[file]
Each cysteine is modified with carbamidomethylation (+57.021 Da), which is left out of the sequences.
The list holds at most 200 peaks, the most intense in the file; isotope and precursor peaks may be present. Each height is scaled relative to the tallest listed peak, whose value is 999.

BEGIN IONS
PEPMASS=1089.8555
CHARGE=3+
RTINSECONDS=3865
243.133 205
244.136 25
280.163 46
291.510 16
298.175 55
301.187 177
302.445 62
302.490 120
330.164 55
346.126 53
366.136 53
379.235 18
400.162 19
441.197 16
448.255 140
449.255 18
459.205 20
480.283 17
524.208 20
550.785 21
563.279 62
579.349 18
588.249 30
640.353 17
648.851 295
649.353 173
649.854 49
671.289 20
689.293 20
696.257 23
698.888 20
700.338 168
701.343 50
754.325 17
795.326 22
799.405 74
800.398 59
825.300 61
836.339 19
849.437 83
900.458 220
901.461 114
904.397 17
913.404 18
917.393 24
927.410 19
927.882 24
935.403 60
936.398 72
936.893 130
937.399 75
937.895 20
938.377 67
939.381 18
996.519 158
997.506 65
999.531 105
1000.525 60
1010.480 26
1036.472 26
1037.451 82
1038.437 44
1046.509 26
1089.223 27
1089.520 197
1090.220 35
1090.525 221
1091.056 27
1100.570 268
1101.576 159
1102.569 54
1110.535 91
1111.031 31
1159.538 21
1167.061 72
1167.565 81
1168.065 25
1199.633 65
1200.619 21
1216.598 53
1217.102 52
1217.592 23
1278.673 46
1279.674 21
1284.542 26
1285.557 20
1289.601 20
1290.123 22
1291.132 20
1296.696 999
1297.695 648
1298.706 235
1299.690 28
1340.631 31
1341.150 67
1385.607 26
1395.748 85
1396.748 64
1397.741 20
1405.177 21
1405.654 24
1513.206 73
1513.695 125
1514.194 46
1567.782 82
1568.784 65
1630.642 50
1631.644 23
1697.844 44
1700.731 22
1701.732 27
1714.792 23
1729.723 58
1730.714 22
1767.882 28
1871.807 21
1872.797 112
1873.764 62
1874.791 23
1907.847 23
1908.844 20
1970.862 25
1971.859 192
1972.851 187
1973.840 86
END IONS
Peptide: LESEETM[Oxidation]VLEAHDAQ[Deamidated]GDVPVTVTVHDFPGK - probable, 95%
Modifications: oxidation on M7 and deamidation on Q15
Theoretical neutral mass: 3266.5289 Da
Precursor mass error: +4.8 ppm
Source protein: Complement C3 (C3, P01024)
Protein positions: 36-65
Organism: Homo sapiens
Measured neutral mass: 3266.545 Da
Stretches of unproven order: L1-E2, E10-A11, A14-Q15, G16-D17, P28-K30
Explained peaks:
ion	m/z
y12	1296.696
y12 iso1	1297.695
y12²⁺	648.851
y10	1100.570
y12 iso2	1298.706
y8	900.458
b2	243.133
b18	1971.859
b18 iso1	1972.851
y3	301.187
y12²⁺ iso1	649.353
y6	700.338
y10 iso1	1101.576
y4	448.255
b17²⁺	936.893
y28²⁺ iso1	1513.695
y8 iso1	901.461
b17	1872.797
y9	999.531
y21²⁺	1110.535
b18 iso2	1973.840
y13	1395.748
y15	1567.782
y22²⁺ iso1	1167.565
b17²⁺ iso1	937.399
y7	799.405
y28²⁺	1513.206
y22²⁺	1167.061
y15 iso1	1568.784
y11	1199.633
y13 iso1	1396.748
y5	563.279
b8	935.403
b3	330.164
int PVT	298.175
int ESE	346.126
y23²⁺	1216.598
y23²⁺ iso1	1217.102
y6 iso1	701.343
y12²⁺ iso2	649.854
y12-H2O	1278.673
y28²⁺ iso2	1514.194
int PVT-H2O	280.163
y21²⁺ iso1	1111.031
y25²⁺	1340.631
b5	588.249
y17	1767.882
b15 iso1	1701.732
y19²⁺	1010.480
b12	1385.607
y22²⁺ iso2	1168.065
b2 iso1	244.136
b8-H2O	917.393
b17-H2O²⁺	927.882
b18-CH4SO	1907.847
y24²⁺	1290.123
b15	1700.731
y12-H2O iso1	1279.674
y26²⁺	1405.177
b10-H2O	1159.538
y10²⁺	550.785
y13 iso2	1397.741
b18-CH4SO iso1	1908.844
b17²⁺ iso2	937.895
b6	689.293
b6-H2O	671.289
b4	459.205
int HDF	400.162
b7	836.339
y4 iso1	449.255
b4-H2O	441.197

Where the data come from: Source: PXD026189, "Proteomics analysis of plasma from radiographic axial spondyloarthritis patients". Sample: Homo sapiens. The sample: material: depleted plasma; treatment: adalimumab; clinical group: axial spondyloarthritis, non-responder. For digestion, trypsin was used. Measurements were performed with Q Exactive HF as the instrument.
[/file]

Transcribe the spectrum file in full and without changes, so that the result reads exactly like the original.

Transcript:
Each cysteine is modified with carbamidomethylation (+57.021 Da), which is left out of the sequences.
The list holds at most 200 peaks, the most intense in the file; isotope and precursor peaks may be present. Each height is scaled relative to the tallest listed peak, whose value is 999.

BEGIN IONS
PEPMASS=1089.8555
CHARGE=3+
RTINSECONDS=3865
243.133 205
244.136 25
280.163 46
291.510 16
298.175 55
301.187 177
302.445 62
302.490 120
330.164 55
346.126 53
366.136 53
379.235 18
400.162 19
441.197 16
448.255 140
449.255 18
459.205 20
480.283 17
524.208 20
550.785 21
563.279 62
579.349 18
588.249 30
640.353 17
648.851 295
649.353 173
649.854 49
671.289 20
689.293 20
696.257 23
698.888 20
700.338 168
701.343 50
754.325 17
795.326 22
799.405 74
800.398 59
825.300 61
836.339 19
849.437 83
900.458 220
901.461 114
904.397 17
913.404 18
917.393 24
927.410 19
927.882 24
935.403 60
936.398 72
936.893 130
937.399 75
937.895 20
938.377 67
939.381 18
996.519 158
997.506 65
999.531 105
1000.525 60
1010.480 26
1036.472 26
1037.451 82
1038.437 44
1046.509 26
1089.223 27
1089.520 197
1090.220 35
1090.525 221
1091.056 27
1100.570 268
1101.576 159
1102.569 54
1110.535 91
1111.031 31
1159.538 21
1167.061 72
1167.565 81
1168.065 25
1199.633 65
1200.619 21
1216.598 53
1217.102 52
1217.592 23
1278.673 46
1279.674 21
1284.542 26
1285.557 20
1289.601 20
1290.123 22
1291.132 20
1296.696 999
1297.695 648
1298.706 235
1299.690 28
1340.631 31
1341.150 67
1385.607 26
1395.748 85
1396.748 64
1397.741 20
1405.177 21
1405.654 24
1513.206 73
1513.695 125
1514.194 46
1567.782 82
1568.784 65
1630.642 50
1631.644 23
1697.844 44
1700.731 22
1701.732 27
1714.792 23
1729.723 58
1730.714 22
1767.882 28
1871.807 21
1872.797 112
1873.764 62
1874.791 23
1907.847 23
1908.844 20
1970.862 25
1971.859 192
1972.851 187
1973.840 86
END IONS
Peptide: LESEETM[Oxidation]VLEAHDAQ[Deamidated]GDVPVTVTVHDFPGK - probable, 95%
Modifications: oxidation on M7 and deamidation on Q15
Theoretical neutral mass: 3266.5289 Da
Precursor mass error: +4.8 ppm
Source protein: Complement C3 (C3, P01024)
Protein positions: 36-65
Organism: Homo sapiens
Measured neutral mass: 3266.545 Da
Stretches of unproven order: L1-E2, E10-A11, A14-Q15, G16-D17, P28-K30
Explained peaks:
ion	m/z
y12	1296.696
y12 iso1	1297.695
y12²⁺	648.851
y10	1100.570
y12 iso2	1298.706
y8	900.458
b2	243.133
b18	1971.859
b18 iso1	1972.851
y3	301.187
y12²⁺ iso1	649.353
y6	700.338
y10 iso1	1101.576
y4	448.255
b17²⁺	936.893
y28²⁺ iso1	1513.695
y8 iso1	901.461
b17	1872.797
y9	999.531
y21²⁺	1110.535
b18 iso2	1973.840
y13	1395.748
y15	1567.782
y22²⁺ iso1	1167.565
b17²⁺ iso1	937.399
y7	799.405
y28²⁺	1513.206
y22²⁺	1167.061
y15 iso1	1568.784
y11	1199.633
y13 iso1	1396.748
y5	563.279
b8	935.403
b3	330.164
int PVT	298.175
int ESE	346.126
y23²⁺	1216.598
y23²⁺ iso1	1217.102
y6 iso1	701.343
y12²⁺ iso2	649.854
y12-H2O	1278.673
y28²⁺ iso2	1514.194
int PVT-H2O	280.163
y21²⁺ iso1	1111.031
y25²⁺	1340.631
b5	588.249
y17	1767.882
b15 iso1	1701.732
y19²⁺	1010.480
b12	1385.607
y22²⁺ iso2	1168.065
b2 iso1	244.136
b8-H2O	917.393
b17-H2O²⁺	927.882
b18-CH4SO	1907.847
y24²⁺	1290.123
b15	1700.731
y12-H2O iso1	1279.674
y26²⁺	1405.177
b10-H2O	1159.538
y10²⁺	550.785
y13 iso2	1397.741
b18-CH4SO iso1	1908.844
b17²⁺ iso2	937.895
b6	689.293
b6-H2O	671.289
b4	459.205
int HDF	400.162
b7	836.339
y4 iso1	449.255
b4-H2O	441.197

Where the data come from: Source: PXD026189, "Proteomics analysis of plasma from radiographic axial spondyloarthritis patients". Sample: Homo sapiens. The sample: material: depleted plasma; treatment: adalimumab; clinical group: axial spondyloarthritis, non-responder. For digestion, trypsin was used. Measurements were performed with Q Exactive HF as the instrument.